Diabetes Care During COVID-19: The Power of Telemedicine
By Divya Gopisetty
Expert physicians share a few of the benefits of virtual appointments for people living with diabetes
Because of COVID-19, medical appointments through video or phone calls are becoming more common for people managing diabetes. A recently published article, “Managing New-Onset Type 1 Diabetes During the COVID-19 Pandemic,” in Diabetes Technology & Therapeutics describes how telemedicine can help people with newly diagnosed type 1 diabetes through at-home virtual appointments.
Some of the article highlights include:
Many people with diabetes and healthcare professionals are discovering the benefits of telehealth.
People with diabetes can connect with their healthcare professional from their computer or phone. This helps people avoid the cost, time, and inconvenience of travel to and from appointments.
These appointments can help people better understand their blood sugar patterns and time in range. Technology gives people an opportunity to reflect on their successful moments and build confidence in their diabetes management; people can learn from their blood sugar data, making habits of the things that work well.
Diabetes technology more easily allows for data sharing between people and their healthcare teams. While downloading the data can be an obstacle for some without the necessary equipment at home or without the education about how to do it, this is addressable. Learn more about sharing your data here from the office of Dr. Anne Peters in Los Angeles and top educator and public health leader Mark Harmel.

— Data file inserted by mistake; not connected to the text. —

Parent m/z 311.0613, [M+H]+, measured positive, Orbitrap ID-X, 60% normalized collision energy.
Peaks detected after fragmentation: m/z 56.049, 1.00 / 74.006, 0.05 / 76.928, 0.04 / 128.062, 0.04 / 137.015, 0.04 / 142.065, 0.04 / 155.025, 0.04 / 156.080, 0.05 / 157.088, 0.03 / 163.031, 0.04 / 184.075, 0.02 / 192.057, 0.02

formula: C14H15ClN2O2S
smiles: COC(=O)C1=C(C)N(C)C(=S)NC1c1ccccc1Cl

Though telemedicine has existed for a long time in theory (since the first smartphone was invented or even since modems were invented), regulations put many limits on video health appointments before COVID-19. For example, in the past, many healthcare professionals could only do telemedicine appointments with people in their state. The need for medical care during shelter-in-place has eliminated many of these obstacles. This benefit may remain long after the pandemic. A larger problem was reimbursement and the fact that Medicare, before COVID-19, did not reimburse these visits, nor did many large payers. In other countries like India, for example, the regulations changed in three days, and reimbursement is taken care of, according to Dr. Viswanathan Mohan. However, other barriers remain, including access to privacy.
Improvements in diabetes technology and telehealth policies raise the question of how telehealth can be involved in diabetes care in the long term. Of course, telemedicine does have its limitations, including not being able to perform a complete physical exam, which is needed for things like checking thyroid health, checking feet (this can be done to some degree), taking blood pressure, etc. Luckily, there are some workarounds, and we expect more will come – and, it is critically important for people to know when an in-person appointment is needed.
Want to learn more about telemedicine and how to prepare for a virtual appointment? Read Top Nine Tips For Diving Into Telemedicine With Your Doctor During COVID-19 by diaTribe advisor Dr. Francine Kaufman.
This article is part of a series on time in range made possible bysupport